Applying the logic found here would suggest the opposite. This is because both conjugate bases delocalize their negative charge, but while ethanoic acid has two oxygens to delocalize its charge among, phthalimide has two oxygens and a nitrogen (and a benzene ring); it seems that the quality of the delocalization is the same, but the quantity favors phthalimide (as the answers to the question put it). As for the other factors that affect acidity (inductive effects, hybridization, atom size/electronegativity, formal charge, etc.) none seem to come into play.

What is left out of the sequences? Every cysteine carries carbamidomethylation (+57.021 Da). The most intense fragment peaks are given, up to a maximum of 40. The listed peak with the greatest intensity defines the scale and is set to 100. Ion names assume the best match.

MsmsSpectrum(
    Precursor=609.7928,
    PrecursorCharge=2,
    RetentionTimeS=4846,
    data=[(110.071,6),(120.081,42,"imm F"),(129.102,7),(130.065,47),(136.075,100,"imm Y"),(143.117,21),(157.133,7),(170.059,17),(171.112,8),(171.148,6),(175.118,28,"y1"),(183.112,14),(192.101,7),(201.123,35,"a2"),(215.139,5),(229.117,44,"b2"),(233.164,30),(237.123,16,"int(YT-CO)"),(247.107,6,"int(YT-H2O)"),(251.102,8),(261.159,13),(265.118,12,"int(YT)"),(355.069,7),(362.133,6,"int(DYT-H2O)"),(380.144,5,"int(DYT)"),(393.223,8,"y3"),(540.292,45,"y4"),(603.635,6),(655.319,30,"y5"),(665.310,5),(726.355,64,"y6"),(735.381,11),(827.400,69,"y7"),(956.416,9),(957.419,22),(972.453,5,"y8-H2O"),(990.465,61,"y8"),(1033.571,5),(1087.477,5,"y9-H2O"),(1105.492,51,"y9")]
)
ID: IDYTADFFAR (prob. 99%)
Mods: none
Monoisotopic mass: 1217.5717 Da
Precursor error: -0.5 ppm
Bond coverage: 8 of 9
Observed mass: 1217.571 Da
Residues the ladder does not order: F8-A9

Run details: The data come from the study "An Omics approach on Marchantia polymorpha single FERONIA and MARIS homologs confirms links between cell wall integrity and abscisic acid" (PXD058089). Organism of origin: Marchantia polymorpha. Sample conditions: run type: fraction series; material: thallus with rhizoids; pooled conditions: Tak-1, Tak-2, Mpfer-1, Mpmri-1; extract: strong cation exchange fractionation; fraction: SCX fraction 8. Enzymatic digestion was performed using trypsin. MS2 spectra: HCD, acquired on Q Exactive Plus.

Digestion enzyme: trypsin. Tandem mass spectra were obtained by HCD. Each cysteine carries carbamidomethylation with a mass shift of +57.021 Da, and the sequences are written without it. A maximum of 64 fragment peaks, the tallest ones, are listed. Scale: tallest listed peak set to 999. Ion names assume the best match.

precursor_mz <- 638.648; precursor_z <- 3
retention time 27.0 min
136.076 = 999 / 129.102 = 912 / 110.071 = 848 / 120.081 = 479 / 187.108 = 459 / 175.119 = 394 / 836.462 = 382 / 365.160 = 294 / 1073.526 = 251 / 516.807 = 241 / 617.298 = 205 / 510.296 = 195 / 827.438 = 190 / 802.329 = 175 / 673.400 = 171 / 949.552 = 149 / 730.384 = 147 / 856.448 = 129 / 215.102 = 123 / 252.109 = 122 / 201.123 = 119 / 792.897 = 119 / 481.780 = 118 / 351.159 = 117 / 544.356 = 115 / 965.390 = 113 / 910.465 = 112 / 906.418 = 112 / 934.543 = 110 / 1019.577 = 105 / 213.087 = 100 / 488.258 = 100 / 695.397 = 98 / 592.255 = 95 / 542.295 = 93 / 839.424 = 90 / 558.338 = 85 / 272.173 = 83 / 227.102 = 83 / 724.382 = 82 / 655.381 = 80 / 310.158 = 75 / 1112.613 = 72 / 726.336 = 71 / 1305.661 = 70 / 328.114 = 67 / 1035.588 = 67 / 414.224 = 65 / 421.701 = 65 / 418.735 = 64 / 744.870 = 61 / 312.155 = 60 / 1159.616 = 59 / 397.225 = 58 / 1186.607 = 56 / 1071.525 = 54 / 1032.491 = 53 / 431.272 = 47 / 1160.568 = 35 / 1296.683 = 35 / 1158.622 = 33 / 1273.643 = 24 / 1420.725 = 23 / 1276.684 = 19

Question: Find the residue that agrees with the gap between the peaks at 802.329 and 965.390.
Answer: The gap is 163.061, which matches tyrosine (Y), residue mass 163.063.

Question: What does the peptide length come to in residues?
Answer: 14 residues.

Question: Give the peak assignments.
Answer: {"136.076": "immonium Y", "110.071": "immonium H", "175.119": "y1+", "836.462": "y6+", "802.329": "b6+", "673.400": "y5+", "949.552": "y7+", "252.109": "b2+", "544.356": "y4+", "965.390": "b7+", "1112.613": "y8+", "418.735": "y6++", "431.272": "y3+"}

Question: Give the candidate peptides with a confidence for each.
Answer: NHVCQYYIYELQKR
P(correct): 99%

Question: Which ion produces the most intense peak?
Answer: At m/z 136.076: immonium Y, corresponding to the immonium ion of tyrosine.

The deprotonated phthalimide anion is indeed highly delocalized, but the neutral molecule with the N-H proton reattached retains most of that delocalization. Protonating acetate ion back to acetic acid causes a much greater loss of delocalization.